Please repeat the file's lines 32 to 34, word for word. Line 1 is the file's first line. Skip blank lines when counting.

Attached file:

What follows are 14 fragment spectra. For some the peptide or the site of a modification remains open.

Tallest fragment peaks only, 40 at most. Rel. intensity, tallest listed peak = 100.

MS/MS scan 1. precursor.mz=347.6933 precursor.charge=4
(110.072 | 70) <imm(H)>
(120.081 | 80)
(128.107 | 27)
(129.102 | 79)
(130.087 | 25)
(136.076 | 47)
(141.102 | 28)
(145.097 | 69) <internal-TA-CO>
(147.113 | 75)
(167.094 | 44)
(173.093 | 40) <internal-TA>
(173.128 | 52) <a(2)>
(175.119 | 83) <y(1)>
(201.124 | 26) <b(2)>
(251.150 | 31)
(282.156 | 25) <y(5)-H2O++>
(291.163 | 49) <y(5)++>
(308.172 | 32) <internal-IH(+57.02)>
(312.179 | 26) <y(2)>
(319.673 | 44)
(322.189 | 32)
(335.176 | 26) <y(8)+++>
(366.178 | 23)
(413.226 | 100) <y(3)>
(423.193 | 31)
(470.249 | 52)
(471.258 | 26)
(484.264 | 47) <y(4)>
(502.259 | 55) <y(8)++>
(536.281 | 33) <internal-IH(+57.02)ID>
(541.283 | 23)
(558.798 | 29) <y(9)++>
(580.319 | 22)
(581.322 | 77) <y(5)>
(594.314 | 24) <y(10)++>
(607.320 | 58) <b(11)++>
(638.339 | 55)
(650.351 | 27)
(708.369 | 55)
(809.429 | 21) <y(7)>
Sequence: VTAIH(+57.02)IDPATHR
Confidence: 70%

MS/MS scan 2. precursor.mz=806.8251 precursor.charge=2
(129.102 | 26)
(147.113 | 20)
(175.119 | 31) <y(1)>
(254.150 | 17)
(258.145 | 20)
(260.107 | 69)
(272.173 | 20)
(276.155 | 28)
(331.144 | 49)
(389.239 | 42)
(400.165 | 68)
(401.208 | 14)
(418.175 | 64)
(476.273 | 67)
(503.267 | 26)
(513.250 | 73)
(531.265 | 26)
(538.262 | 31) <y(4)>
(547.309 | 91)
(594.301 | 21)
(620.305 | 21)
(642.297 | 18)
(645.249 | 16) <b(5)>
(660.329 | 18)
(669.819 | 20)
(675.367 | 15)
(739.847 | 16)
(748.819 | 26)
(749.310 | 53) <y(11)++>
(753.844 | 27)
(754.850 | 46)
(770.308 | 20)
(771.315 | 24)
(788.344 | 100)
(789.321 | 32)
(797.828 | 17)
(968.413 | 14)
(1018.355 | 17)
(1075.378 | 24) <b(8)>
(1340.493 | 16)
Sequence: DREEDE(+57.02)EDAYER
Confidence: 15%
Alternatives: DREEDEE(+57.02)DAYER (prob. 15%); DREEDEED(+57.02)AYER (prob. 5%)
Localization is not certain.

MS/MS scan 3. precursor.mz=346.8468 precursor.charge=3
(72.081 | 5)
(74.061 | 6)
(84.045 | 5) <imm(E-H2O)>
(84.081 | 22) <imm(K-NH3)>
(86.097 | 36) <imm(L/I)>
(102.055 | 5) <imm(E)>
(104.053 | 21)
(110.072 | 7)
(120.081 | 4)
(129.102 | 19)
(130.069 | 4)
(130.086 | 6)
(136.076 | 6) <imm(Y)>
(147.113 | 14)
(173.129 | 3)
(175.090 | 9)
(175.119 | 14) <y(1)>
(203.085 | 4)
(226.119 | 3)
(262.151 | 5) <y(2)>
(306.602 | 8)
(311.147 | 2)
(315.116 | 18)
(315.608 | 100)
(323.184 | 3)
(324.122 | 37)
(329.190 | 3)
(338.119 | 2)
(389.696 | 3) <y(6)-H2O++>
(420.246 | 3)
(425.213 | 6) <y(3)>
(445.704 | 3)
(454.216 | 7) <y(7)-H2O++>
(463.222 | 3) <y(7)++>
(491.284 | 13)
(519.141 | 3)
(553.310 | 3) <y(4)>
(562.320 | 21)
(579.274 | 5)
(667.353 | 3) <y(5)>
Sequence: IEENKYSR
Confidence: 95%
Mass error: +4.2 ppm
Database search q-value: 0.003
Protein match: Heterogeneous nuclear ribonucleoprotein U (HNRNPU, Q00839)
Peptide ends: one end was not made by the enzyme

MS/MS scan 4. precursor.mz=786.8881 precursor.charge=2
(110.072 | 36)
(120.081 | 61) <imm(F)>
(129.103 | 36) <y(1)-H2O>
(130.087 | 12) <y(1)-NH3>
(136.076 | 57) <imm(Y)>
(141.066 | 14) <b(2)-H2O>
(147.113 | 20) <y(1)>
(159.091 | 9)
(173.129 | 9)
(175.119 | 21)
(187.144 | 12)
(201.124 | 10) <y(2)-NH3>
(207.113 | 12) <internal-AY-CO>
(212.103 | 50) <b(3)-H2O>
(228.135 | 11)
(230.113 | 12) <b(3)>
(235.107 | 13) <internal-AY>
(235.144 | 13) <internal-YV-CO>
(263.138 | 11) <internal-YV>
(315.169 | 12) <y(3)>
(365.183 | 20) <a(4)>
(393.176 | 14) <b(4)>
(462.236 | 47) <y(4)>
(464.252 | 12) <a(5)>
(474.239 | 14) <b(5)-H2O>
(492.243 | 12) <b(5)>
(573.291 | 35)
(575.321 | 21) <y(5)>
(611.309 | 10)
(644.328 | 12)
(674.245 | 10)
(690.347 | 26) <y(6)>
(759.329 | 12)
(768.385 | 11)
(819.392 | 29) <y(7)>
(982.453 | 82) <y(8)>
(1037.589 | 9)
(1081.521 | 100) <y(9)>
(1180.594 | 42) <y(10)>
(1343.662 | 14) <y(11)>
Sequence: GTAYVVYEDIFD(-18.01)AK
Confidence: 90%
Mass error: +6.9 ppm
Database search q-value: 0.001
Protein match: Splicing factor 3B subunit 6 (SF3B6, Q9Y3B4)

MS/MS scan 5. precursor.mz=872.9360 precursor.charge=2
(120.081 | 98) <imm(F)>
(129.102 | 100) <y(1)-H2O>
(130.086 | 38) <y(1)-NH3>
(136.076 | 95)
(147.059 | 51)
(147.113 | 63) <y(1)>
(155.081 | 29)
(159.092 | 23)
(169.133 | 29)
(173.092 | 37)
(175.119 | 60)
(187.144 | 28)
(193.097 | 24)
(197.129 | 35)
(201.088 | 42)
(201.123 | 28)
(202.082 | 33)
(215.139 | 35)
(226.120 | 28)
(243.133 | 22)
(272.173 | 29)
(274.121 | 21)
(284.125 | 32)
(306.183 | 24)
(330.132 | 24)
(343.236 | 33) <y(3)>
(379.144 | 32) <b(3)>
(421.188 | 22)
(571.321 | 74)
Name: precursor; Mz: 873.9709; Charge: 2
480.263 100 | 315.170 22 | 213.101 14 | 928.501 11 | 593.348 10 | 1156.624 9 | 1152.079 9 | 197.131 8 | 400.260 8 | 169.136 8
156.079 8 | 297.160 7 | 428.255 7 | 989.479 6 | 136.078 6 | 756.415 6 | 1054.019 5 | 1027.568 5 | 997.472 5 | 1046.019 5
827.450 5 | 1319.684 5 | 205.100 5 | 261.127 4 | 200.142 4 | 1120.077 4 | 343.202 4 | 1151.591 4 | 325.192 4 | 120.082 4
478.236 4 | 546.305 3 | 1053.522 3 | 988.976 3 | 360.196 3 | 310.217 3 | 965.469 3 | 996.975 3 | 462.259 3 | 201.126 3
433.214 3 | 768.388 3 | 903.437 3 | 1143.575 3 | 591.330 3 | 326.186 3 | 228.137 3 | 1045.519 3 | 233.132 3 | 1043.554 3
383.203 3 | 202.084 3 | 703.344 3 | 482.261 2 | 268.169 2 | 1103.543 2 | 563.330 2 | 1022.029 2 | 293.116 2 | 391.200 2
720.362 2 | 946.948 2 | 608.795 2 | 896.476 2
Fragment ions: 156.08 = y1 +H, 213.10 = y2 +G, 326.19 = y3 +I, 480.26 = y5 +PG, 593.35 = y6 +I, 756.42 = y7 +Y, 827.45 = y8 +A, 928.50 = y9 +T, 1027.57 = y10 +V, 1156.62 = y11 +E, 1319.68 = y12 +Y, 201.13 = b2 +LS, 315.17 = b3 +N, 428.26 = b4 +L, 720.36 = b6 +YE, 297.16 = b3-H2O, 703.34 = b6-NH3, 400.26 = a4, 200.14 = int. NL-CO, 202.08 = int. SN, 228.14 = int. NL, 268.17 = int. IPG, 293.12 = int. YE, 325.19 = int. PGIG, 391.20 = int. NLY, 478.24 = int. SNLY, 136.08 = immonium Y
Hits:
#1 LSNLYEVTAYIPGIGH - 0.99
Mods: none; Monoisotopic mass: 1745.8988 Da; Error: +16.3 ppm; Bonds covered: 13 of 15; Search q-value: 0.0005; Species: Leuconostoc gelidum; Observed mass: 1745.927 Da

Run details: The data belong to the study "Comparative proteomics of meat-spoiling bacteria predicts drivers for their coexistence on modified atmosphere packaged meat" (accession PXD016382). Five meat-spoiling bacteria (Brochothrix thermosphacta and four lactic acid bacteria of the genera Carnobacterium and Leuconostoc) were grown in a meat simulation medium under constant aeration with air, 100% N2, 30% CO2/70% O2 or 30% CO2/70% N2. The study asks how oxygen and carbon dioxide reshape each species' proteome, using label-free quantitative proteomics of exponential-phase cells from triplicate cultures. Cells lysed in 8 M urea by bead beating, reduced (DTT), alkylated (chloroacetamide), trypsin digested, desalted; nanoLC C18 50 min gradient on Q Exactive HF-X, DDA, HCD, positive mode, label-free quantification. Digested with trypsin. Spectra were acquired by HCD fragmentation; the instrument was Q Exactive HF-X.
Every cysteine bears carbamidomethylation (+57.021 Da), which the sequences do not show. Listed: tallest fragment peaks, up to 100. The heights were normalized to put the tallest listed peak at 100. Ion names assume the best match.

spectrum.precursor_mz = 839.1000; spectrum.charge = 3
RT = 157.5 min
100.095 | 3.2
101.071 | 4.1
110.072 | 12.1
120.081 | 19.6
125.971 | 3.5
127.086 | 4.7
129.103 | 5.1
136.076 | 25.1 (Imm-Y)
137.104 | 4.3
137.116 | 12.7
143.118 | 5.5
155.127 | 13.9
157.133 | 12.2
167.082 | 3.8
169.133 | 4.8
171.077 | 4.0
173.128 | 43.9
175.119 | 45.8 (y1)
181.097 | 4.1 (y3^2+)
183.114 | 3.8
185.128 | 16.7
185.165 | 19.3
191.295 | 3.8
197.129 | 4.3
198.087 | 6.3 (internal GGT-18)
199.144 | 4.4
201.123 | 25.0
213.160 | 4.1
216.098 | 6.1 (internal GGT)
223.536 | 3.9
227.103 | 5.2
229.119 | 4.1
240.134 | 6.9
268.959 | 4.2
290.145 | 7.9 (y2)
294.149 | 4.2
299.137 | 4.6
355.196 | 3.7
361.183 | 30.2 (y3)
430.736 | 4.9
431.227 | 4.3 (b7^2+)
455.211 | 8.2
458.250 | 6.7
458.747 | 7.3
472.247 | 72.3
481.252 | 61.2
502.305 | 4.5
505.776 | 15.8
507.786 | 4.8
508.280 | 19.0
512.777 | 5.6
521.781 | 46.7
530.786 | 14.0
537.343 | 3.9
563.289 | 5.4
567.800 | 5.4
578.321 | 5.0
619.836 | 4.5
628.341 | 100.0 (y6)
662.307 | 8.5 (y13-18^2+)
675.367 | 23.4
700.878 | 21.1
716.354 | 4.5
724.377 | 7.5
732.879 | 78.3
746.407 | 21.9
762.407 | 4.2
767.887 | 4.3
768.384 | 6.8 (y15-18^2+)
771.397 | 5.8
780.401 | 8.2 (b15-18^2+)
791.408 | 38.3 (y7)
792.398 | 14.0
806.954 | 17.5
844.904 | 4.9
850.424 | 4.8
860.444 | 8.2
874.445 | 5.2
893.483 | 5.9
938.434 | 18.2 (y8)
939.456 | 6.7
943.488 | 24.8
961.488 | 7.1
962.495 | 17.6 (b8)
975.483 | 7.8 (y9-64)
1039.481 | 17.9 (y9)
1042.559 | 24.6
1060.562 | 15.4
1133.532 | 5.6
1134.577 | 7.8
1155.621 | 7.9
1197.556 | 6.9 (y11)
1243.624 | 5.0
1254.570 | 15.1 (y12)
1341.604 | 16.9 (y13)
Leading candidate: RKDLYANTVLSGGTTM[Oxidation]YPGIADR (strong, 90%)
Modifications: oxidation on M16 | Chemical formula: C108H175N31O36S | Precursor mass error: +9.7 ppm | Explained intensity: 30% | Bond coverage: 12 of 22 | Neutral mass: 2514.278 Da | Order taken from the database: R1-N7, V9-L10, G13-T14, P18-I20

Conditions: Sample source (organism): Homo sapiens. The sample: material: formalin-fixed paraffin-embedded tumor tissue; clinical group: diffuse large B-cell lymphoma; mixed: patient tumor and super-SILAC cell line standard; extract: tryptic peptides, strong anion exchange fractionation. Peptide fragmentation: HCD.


(502.259 | 55) <y(8)++>
(536.281 | 33) <internal-IH(+57.02)ID>
(541.283 | 23)